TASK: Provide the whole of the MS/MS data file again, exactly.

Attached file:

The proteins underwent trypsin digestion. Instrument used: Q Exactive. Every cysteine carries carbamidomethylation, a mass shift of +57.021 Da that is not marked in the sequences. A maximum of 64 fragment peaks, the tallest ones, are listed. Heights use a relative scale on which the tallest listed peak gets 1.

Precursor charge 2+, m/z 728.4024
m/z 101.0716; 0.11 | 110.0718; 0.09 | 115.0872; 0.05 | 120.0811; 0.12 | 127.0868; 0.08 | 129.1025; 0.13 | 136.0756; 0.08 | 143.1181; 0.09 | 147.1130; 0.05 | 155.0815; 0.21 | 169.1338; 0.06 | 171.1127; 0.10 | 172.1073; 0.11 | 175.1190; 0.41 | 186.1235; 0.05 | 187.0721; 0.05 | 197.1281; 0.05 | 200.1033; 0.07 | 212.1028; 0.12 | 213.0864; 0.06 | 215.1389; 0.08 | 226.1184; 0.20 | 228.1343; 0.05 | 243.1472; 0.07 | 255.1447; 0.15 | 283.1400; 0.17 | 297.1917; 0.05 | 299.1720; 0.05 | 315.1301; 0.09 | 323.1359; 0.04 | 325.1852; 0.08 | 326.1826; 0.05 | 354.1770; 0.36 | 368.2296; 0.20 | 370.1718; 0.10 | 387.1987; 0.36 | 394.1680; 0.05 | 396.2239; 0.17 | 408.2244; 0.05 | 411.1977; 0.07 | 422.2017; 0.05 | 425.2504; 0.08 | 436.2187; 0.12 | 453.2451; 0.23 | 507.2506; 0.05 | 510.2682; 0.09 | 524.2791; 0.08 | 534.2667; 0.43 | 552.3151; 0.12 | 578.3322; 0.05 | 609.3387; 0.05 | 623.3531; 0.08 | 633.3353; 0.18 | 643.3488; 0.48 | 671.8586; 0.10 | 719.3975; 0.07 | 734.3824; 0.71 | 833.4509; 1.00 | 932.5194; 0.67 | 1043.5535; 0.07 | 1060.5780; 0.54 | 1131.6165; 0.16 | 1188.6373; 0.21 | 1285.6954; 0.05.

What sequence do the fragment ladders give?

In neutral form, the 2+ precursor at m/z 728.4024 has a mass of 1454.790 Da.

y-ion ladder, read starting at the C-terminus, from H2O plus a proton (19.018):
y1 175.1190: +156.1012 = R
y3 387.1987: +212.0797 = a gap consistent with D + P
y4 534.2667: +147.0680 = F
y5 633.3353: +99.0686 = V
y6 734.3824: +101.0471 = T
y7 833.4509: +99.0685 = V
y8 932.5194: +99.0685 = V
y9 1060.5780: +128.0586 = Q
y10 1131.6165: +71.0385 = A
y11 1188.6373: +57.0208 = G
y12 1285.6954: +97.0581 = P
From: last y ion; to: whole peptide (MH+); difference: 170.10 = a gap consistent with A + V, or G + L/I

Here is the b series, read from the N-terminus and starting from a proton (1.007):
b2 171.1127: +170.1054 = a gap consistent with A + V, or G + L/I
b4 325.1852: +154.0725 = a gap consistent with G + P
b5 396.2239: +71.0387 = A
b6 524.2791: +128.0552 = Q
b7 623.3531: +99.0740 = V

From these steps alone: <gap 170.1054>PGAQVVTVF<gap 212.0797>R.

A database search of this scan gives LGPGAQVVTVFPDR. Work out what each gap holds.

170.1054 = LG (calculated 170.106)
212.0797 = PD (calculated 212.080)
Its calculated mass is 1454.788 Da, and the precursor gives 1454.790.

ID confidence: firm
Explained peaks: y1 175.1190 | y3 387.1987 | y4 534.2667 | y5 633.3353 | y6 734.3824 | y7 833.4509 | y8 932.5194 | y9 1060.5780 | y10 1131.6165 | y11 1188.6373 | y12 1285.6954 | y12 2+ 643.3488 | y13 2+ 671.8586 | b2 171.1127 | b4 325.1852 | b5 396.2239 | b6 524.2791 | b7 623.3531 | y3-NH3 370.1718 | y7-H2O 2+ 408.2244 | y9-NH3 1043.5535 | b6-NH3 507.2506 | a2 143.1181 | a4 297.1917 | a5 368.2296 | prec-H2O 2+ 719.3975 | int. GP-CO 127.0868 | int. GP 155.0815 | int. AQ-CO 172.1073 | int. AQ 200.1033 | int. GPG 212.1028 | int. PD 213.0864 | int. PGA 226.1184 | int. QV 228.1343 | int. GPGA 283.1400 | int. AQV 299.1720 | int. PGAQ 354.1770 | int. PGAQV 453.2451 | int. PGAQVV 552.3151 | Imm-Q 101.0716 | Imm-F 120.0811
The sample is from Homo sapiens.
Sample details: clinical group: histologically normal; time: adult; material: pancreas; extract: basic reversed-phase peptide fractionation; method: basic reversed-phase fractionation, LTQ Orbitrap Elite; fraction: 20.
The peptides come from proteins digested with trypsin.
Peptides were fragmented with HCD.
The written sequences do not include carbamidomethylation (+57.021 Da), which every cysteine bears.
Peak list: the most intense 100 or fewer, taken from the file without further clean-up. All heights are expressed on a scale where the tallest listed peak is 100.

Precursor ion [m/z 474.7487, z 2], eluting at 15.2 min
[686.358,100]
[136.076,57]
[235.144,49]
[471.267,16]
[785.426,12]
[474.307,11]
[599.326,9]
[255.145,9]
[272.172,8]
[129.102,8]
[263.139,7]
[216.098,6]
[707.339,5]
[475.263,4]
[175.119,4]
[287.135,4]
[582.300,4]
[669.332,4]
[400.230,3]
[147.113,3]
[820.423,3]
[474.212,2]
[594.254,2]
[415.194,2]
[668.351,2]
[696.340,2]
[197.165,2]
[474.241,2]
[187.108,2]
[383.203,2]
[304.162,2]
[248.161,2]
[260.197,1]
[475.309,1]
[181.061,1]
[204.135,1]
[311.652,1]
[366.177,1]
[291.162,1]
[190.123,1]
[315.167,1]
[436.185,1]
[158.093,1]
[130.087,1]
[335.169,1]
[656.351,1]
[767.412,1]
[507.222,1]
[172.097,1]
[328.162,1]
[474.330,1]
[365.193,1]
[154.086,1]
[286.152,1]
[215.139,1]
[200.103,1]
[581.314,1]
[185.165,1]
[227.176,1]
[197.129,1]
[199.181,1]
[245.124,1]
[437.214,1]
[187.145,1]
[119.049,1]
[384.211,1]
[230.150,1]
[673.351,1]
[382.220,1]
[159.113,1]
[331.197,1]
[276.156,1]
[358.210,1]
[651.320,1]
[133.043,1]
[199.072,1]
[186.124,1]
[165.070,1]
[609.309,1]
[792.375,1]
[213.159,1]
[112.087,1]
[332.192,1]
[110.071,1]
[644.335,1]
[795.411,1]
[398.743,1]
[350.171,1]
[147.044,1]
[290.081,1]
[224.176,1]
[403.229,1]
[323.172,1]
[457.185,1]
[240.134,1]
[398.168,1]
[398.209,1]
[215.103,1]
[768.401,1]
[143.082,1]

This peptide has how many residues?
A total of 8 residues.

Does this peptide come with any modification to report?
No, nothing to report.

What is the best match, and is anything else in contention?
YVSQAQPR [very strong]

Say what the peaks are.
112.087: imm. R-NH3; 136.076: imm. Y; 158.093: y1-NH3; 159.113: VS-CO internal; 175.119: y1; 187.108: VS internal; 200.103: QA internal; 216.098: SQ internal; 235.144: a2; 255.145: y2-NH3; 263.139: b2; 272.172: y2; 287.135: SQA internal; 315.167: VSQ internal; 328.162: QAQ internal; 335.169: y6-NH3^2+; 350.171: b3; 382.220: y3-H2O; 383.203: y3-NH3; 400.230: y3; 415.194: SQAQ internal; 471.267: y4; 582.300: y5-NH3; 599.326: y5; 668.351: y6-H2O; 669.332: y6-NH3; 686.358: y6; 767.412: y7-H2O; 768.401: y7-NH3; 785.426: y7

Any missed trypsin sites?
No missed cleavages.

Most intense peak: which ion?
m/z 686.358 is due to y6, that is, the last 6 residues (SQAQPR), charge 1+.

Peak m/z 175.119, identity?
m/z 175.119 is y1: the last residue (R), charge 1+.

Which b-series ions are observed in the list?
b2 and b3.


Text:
The proteins underwent trypsin digestion. Instrument used: Q Exactive. Every cysteine carries carbamidomethylation, a mass shift of +57.021 Da that is not marked in the sequences. A maximum of 64 fragment peaks, the tallest ones, are listed. Heights use a relative scale on which the tallest listed peak gets 1.

Precursor charge 2+, m/z 728.4024
m/z 101.0716; 0.11 | 110.0718; 0.09 | 115.0872; 0.05 | 120.0811; 0.12 | 127.0868; 0.08 | 129.1025; 0.13 | 136.0756; 0.08 | 143.1181; 0.09 | 147.1130; 0.05 | 155.0815; 0.21 | 169.1338; 0.06 | 171.1127; 0.10 | 172.1073; 0.11 | 175.1190; 0.41 | 186.1235; 0.05 | 187.0721; 0.05 | 197.1281; 0.05 | 200.1033; 0.07 | 212.1028; 0.12 | 213.0864; 0.06 | 215.1389; 0.08 | 226.1184; 0.20 | 228.1343; 0.05 | 243.1472; 0.07 | 255.1447; 0.15 | 283.1400; 0.17 | 297.1917; 0.05 | 299.1720; 0.05 | 315.1301; 0.09 | 323.1359; 0.04 | 325.1852; 0.08 | 326.1826; 0.05 | 354.1770; 0.36 | 368.2296; 0.20 | 370.1718; 0.10 | 387.1987; 0.36 | 394.1680; 0.05 | 396.2239; 0.17 | 408.2244; 0.05 | 411.1977; 0.07 | 422.2017; 0.05 | 425.2504; 0.08 | 436.2187; 0.12 | 453.2451; 0.23 | 507.2506; 0.05 | 510.2682; 0.09 | 524.2791; 0.08 | 534.2667; 0.43 | 552.3151; 0.12 | 578.3322; 0.05 | 609.3387; 0.05 | 623.3531; 0.08 | 633.3353; 0.18 | 643.3488; 0.48 | 671.8586; 0.10 | 719.3975; 0.07 | 734.3824; 0.71 | 833.4509; 1.00 | 932.5194; 0.67 | 1043.5535; 0.07 | 1060.5780; 0.54 | 1131.6165; 0.16 | 1188.6373; 0.21 | 1285.6954; 0.05.

What sequence do the fragment ladders give?

In neutral form, the 2+ precursor at m/z 728.4024 has a mass of 1454.790 Da.

y-ion ladder, read starting at the C-terminus, from H2O plus a proton (19.018):
y1 175.1190: +156.1012 = R
y3 387.1987: +212.0797 = a gap consistent with D + P
y4 534.2667: +147.0680 = F
y5 633.3353: +99.0686 = V
y6 734.3824: +101.0471 = T
y7 833.4509: +99.0685 = V
y8 932.5194: +99.0685 = V
y9 1060.5780: +128.0586 = Q
y10 1131.6165: +71.0385 = A
y11 1188.6373: +57.0208 = G
y12 1285.6954: +97.0581 = P
From: last y ion; to: whole peptide (MH+); difference: 170.10 = a gap consistent with A + V, or G + L/I

Here is the b series, read from the N-terminus and starting from a proton (1.007):
b2 171.1127: +170.1054 = a gap consistent with A + V, or G + L/I
b4 325.1852: +154.0725 = a gap consistent with G + P
b5 396.2239: +71.0387 = A
b6 524.2791: +128.0552 = Q
b7 623.3531: +99.0740 = V

From these steps alone: <gap 170.1054>PGAQVVTVF<gap 212.0797>R.

A database search of this scan gives LGPGAQVVTVFPDR. Work out what each gap holds.

170.1054 = LG (calculated 170.106)
212.0797 = PD (calculated 212.080)
Its calculated mass is 1454.788 Da, and the precursor gives 1454.790.

ID confidence: firm
Explained peaks: y1 175.1190 | y3 387.1987 | y4 534.2667 | y5 633.3353 | y6 734.3824 | y7 833.4509 | y8 932.5194 | y9 1060.5780 | y10 1131.6165 | y11 1188.6373 | y12 1285.6954 | y12 2+ 643.3488 | y13 2+ 671.8586 | b2 171.1127 | b4 325.1852 | b5 396.2239 | b6 524.2791 | b7 623.3531 | y3-NH3 370.1718 | y7-H2O 2+ 408.2244 | y9-NH3 1043.5535 | b6-NH3 507.2506 | a2 143.1181 | a4 297.1917 | a5 368.2296 | prec-H2O 2+ 719.3975 | int. GP-CO 127.0868 | int. GP 155.0815 | int. AQ-CO 172.1073 | int. AQ 200.1033 | int. GPG 212.1028 | int. PD 213.0864 | int. PGA 226.1184 | int. QV 228.1343 | int. GPGA 283.1400 | int. AQV 299.1720 | int. PGAQ 354.1770 | int. PGAQV 453.2451 | int. PGAQVV 552.3151 | Imm-Q 101.0716 | Imm-F 120.0811
The sample is from Homo sapiens.
Sample details: clinical group: histologically normal; time: adult; material: pancreas; extract: basic reversed-phase peptide fractionation; method: basic reversed-phase fractionation, LTQ Orbitrap Elite; fraction: 20.
The peptides come from proteins digested with trypsin.
Peptides were fragmented with HCD.
The written sequences do not include carbamidomethylation (+57.021 Da), which every cysteine bears.
Peak list: the most intense 100 or fewer, taken from the file without further clean-up. All heights are expressed on a scale where the tallest listed peak is 100.

Precursor ion [m/z 474.7487, z 2], eluting at 15.2 min
[686.358,100]
[136.076,57]
[235.144,49]
[471.267,16]
[785.426,12]
[474.307,11]
[599.326,9]
[255.145,9]
[272.172,8]
[129.102,8]
[263.139,7]
[216.098,6]
[707.339,5]
[475.263,4]
[175.119,4]
[287.135,4]
[582.300,4]
[669.332,4]
[400.230,3]
[147.113,3]
[820.423,3]
[474.212,2]
[594.254,2]
[415.194,2]
[668.351,2]
[696.340,2]
[197.165,2]
[474.241,2]
[187.108,2]
[383.203,2]
[304.162,2]
[248.161,2]
[260.197,1]
[475.309,1]
[181.061,1]
[204.135,1]
[311.652,1]
[366.177,1]
[291.162,1]
[190.123,1]
[315.167,1]
[436.185,1]
[158.093,1]
[130.087,1]
[335.169,1]
[656.351,1]
[767.412,1]
[507.222,1]
[172.097,1]
[328.162,1]
[474.330,1]
[365.193,1]
[154.086,1]
[286.152,1]
[215.139,1]
[200.103,1]
[581.314,1]
[185.165,1]
[227.176,1]
[197.129,1]
[199.181,1]
[245.124,1]
[437.214,1]
[187.145,1]
[119.049,1]
[384.211,1]
[230.150,1]
[673.351,1]
[382.220,1]
[159.113,1]
[331.197,1]
[276.156,1]
[358.210,1]
[651.320,1]
[133.043,1]
[199.072,1]
[186.124,1]
[165.070,1]
[609.309,1]
[792.375,1]
[213.159,1]
[112.087,1]
[332.192,1]
[110.071,1]
[644.335,1]
[795.411,1]
[398.743,1]
[350.171,1]
[147.044,1]
[290.081,1]
[224.176,1]
[403.229,1]
[323.172,1]
[457.185,1]
[240.134,1]
[398.168,1]
[398.209,1]
[215.103,1]
[768.401,1]
[143.082,1]

This peptide has how many residues?
A total of 8 residues.

Does this peptide come with any modification to report?
No, nothing to report.

What is the best match, and is anything else in contention?
YVSQAQPR [very strong]

Say what the peaks are.
112.087: imm. R-NH3; 136.076: imm. Y; 158.093: y1-NH3; 159.113: VS-CO internal; 175.119: y1; 187.108: VS internal; 200.103: QA internal; 216.098: SQ internal; 235.144: a2; 255.145: y2-NH3; 263.139: b2; 272.172: y2; 287.135: SQA internal; 315.167: VSQ internal; 328.162: QAQ internal; 335.169: y6-NH3^2+; 350.171: b3; 382.220: y3-H2O; 383.203: y3-NH3; 400.230: y3; 415.194: SQAQ internal; 471.267: y4; 582.300: y5-NH3; 599.326: y5; 668.351: y6-H2O; 669.332: y6-NH3; 686.358: y6; 767.412: y7-H2O; 768.401: y7-NH3; 785.426: y7

Any missed trypsin sites?
No missed cleavages.

Most intense peak: which ion?
m/z 686.358 is due to y6, that is, the last 6 residues (SQAQPR), charge 1+.

Peak m/z 175.119, identity?
m/z 175.119 is y1: the last residue (R), charge 1+.

Which b-series ions are observed in the list?
b2 and b3.